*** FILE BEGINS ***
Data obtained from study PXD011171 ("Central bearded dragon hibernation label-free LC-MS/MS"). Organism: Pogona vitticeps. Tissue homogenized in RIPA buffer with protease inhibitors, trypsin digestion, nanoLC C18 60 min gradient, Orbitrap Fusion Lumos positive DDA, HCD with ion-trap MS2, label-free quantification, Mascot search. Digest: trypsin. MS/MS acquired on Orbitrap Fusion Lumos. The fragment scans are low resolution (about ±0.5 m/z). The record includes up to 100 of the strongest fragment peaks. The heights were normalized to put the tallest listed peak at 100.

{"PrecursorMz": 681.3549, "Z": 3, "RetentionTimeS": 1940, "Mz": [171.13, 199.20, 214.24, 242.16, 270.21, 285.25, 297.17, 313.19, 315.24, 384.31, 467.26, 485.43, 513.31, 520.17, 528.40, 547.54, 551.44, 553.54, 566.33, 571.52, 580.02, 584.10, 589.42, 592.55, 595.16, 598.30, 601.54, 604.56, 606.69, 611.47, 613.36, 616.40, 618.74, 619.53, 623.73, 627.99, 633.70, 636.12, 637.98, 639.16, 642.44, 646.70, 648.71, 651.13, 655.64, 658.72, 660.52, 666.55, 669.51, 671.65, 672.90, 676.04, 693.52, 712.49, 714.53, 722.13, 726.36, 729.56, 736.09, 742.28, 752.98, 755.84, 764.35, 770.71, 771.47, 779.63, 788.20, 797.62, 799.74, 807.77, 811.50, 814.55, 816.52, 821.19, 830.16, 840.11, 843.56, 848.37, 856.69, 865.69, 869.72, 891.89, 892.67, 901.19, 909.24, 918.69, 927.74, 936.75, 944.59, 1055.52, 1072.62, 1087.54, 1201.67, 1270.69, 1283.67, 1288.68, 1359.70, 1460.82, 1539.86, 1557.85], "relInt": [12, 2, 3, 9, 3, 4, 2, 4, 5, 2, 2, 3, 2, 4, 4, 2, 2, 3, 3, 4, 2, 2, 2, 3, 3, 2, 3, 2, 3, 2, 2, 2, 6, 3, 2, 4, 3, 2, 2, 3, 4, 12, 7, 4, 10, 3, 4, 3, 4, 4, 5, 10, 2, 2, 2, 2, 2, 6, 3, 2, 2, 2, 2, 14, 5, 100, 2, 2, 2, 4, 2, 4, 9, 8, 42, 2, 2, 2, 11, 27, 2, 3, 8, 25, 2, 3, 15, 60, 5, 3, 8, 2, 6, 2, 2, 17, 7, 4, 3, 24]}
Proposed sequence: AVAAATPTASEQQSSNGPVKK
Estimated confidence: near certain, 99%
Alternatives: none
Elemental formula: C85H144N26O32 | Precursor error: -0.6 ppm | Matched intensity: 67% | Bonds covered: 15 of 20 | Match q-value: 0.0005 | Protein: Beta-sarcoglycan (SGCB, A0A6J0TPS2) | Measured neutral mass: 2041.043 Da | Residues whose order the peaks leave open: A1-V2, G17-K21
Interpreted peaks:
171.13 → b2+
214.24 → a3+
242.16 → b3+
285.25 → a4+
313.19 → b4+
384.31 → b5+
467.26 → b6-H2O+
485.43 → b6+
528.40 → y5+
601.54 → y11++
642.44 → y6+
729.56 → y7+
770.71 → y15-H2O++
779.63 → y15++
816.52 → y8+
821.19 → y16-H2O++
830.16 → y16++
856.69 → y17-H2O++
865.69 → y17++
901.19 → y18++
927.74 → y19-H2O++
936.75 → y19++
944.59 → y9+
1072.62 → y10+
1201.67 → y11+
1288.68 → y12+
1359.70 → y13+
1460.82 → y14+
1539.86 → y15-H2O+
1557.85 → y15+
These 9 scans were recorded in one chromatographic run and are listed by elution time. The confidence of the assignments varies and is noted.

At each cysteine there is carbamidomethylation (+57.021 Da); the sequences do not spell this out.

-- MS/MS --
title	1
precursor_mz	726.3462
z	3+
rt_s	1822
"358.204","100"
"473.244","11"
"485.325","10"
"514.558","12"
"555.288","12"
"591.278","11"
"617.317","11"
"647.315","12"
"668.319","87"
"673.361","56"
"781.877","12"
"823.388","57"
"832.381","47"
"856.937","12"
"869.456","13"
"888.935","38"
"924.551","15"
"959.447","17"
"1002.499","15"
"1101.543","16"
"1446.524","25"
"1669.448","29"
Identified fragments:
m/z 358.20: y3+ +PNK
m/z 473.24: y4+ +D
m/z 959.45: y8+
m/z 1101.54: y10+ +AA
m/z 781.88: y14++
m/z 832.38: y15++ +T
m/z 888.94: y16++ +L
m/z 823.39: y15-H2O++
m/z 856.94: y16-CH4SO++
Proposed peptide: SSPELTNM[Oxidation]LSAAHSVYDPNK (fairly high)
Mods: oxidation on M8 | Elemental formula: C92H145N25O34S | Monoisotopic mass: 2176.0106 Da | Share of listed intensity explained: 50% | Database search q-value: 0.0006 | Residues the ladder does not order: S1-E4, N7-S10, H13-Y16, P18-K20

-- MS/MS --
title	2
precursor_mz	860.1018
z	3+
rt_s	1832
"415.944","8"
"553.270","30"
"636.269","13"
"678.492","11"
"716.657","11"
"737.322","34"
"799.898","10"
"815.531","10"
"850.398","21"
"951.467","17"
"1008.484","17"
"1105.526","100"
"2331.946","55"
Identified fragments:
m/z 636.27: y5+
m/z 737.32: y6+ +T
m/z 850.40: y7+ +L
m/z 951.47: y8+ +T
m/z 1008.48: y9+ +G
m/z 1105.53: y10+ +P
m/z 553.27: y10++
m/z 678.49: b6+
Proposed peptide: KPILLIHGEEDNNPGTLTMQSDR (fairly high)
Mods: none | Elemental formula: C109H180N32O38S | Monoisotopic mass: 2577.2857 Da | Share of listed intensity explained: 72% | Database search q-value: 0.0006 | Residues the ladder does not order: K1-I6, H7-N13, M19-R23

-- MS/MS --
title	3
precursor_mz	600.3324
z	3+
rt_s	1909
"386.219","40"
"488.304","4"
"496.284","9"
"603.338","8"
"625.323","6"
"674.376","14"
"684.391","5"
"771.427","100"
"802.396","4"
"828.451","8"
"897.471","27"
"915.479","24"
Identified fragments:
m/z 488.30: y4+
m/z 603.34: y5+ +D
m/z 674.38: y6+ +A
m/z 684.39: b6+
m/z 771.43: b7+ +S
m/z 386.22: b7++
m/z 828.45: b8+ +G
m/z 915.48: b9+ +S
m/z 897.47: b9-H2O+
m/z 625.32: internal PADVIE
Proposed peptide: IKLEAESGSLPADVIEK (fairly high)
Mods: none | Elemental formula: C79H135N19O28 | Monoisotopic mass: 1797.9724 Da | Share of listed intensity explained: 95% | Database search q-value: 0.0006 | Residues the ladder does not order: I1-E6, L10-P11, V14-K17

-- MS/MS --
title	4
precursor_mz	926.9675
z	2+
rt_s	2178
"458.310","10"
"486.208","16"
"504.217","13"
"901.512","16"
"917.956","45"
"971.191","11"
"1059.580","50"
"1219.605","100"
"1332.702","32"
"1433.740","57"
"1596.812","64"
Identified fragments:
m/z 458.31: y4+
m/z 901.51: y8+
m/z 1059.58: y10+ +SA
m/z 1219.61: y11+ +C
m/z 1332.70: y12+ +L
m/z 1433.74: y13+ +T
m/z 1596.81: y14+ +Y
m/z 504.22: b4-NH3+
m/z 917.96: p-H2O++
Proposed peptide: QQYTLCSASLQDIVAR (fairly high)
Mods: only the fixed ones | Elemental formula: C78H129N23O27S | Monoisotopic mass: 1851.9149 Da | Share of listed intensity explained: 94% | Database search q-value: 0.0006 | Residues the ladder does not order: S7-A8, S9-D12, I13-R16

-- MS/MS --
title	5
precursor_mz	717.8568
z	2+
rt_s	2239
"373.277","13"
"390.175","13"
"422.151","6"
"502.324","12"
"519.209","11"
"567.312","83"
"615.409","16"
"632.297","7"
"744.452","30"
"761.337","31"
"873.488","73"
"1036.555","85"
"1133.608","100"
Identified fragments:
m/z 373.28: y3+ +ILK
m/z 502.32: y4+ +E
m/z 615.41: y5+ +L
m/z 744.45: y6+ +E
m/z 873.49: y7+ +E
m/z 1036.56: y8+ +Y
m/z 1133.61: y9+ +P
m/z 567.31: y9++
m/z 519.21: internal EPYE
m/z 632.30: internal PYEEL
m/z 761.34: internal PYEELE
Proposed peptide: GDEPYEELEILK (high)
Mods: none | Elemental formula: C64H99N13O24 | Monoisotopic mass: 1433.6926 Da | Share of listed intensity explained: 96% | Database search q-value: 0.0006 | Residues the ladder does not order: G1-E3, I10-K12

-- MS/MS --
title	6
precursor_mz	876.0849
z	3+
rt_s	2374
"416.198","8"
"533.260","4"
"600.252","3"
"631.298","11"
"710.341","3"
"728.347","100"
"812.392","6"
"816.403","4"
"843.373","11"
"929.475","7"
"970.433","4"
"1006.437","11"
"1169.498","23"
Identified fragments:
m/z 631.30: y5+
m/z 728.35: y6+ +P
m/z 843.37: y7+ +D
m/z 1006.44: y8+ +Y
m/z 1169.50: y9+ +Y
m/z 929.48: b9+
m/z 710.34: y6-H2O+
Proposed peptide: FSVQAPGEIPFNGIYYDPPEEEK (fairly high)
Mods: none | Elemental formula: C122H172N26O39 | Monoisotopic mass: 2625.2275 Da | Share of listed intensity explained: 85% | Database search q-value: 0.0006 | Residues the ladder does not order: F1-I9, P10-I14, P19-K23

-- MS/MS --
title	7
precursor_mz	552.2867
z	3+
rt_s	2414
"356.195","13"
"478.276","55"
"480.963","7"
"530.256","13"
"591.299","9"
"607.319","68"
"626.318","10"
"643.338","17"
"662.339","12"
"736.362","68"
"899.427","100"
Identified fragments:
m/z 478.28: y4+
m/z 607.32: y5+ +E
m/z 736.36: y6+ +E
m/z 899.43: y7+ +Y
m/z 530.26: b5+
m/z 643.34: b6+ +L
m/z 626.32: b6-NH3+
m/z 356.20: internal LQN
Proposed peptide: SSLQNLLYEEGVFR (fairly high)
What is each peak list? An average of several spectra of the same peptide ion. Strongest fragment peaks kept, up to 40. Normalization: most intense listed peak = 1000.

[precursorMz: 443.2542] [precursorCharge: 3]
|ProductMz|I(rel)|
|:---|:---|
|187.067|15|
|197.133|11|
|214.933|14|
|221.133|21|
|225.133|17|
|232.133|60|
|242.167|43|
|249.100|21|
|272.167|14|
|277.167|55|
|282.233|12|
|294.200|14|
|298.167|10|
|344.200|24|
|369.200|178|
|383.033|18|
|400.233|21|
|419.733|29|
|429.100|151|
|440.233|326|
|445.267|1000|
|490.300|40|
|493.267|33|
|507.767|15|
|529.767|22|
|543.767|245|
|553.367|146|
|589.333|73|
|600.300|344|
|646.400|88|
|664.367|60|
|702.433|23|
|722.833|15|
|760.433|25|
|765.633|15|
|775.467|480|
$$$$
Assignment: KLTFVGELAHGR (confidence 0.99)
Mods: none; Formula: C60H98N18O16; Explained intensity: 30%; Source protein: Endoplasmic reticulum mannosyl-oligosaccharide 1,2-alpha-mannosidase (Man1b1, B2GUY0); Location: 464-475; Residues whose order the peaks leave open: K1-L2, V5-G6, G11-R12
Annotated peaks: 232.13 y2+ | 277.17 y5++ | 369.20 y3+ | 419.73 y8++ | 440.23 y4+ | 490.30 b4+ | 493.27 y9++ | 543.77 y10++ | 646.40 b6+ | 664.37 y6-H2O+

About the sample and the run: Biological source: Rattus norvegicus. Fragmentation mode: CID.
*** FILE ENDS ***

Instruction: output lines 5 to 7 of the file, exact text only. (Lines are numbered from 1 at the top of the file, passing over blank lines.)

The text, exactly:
Alternatives: none
Elemental formula: C85H144N26O32 | Precursor error: -0.6 ppm | Matched intensity: 67% | Bonds covered: 15 of 20 | Match q-value: 0.0005 | Protein: Beta-sarcoglycan (SGCB, A0A6J0TPS2) | Measured neutral mass: 2041.043 Da | Residues whose order the peaks leave open: A1-V2, G17-K21
Interpreted peaks: